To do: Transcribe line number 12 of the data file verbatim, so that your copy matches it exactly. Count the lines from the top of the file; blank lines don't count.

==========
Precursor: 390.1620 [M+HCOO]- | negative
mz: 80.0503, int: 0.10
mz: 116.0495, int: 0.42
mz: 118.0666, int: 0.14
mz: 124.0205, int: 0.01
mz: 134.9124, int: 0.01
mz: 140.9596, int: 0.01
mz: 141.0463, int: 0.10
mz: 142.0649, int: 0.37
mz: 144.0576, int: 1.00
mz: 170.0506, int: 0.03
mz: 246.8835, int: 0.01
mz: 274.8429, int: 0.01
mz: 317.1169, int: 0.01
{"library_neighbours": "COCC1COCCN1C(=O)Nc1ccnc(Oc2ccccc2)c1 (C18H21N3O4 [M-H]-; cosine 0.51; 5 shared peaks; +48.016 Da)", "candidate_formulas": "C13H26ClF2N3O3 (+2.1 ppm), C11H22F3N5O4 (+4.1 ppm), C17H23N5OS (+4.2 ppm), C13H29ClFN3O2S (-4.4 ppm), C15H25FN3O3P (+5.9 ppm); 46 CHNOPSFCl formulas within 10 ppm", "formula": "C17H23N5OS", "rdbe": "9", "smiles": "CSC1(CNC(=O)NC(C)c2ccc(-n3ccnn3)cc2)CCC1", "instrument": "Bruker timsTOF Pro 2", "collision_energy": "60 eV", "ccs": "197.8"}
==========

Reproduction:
mz: 246.8835, int: 0.01